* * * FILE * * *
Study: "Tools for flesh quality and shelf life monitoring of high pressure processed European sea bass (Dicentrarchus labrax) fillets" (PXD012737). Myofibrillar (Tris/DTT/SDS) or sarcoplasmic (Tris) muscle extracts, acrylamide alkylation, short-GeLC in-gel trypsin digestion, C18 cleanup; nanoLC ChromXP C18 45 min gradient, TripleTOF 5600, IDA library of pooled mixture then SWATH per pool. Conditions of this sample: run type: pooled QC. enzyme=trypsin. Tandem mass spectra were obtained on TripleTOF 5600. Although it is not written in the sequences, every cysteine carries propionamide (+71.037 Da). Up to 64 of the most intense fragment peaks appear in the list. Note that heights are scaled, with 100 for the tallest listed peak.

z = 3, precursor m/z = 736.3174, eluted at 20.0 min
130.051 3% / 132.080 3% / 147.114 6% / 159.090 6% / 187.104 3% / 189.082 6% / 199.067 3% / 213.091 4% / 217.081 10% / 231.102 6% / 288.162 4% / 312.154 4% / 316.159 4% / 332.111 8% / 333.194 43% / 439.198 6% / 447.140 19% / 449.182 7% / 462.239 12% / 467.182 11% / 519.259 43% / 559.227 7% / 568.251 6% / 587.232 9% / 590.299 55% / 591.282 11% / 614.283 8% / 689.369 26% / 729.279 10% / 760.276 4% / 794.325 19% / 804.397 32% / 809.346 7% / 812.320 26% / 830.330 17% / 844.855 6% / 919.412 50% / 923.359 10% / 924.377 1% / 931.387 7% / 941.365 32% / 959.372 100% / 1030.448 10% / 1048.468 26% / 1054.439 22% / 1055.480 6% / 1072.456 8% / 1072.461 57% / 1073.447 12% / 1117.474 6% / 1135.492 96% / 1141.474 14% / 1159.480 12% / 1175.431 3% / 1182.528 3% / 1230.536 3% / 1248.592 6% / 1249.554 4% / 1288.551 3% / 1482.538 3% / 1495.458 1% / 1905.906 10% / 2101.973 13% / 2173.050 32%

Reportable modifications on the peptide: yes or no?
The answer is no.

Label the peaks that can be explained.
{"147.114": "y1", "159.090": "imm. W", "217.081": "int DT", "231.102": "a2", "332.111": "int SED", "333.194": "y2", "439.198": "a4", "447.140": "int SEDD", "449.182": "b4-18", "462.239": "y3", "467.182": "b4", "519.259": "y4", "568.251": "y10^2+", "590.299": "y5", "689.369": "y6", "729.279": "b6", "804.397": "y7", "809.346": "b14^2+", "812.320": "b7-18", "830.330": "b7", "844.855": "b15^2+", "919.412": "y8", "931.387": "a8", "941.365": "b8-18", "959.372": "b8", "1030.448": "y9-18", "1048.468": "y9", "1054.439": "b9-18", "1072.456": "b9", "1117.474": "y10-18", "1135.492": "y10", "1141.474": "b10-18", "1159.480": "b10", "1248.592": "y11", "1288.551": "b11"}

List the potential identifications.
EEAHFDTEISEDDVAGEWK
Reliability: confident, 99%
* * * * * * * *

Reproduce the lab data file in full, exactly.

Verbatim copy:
Study: "Tools for flesh quality and shelf life monitoring of high pressure processed European sea bass (Dicentrarchus labrax) fillets" (PXD012737). Myofibrillar (Tris/DTT/SDS) or sarcoplasmic (Tris) muscle extracts, acrylamide alkylation, short-GeLC in-gel trypsin digestion, C18 cleanup; nanoLC ChromXP C18 45 min gradient, TripleTOF 5600, IDA library of pooled mixture then SWATH per pool. Conditions of this sample: run type: pooled QC. enzyme=trypsin. Tandem mass spectra were obtained on TripleTOF 5600. Although it is not written in the sequences, every cysteine carries propionamide (+71.037 Da). Up to 64 of the most intense fragment peaks appear in the list. Note that heights are scaled, with 100 for the tallest listed peak.

z = 3, precursor m/z = 736.3174, eluted at 20.0 min
130.051 3% / 132.080 3% / 147.114 6% / 159.090 6% / 187.104 3% / 189.082 6% / 199.067 3% / 213.091 4% / 217.081 10% / 231.102 6% / 288.162 4% / 312.154 4% / 316.159 4% / 332.111 8% / 333.194 43% / 439.198 6% / 447.140 19% / 449.182 7% / 462.239 12% / 467.182 11% / 519.259 43% / 559.227 7% / 568.251 6% / 587.232 9% / 590.299 55% / 591.282 11% / 614.283 8% / 689.369 26% / 729.279 10% / 760.276 4% / 794.325 19% / 804.397 32% / 809.346 7% / 812.320 26% / 830.330 17% / 844.855 6% / 919.412 50% / 923.359 10% / 924.377 1% / 931.387 7% / 941.365 32% / 959.372 100% / 1030.448 10% / 1048.468 26% / 1054.439 22% / 1055.480 6% / 1072.456 8% / 1072.461 57% / 1073.447 12% / 1117.474 6% / 1135.492 96% / 1141.474 14% / 1159.480 12% / 1175.431 3% / 1182.528 3% / 1230.536 3% / 1248.592 6% / 1249.554 4% / 1288.551 3% / 1482.538 3% / 1495.458 1% / 1905.906 10% / 2101.973 13% / 2173.050 32%

Reportable modifications on the peptide: yes or no?
The answer is no.

Label the peaks that can be explained.
{"147.114": "y1", "159.090": "imm. W", "217.081": "int DT", "231.102": "a2", "332.111": "int SED", "333.194": "y2", "439.198": "a4", "447.140": "int SEDD", "449.182": "b4-18", "462.239": "y3", "467.182": "b4", "519.259": "y4", "568.251": "y10^2+", "590.299": "y5", "689.369": "y6", "729.279": "b6", "804.397": "y7", "809.346": "b14^2+", "812.320": "b7-18", "830.330": "b7", "844.855": "b15^2+", "919.412": "y8", "931.387": "a8", "941.365": "b8-18", "959.372": "b8", "1030.448": "y9-18", "1048.468": "y9", "1054.439": "b9-18", "1072.456": "b9", "1117.474": "y10-18", "1135.492": "y10", "1141.474": "b10-18", "1159.480": "b10", "1248.592": "y11", "1288.551": "b11"}

List the potential identifications.
EEAHFDTEISEDDVAGEWK
Reliability: confident, 99%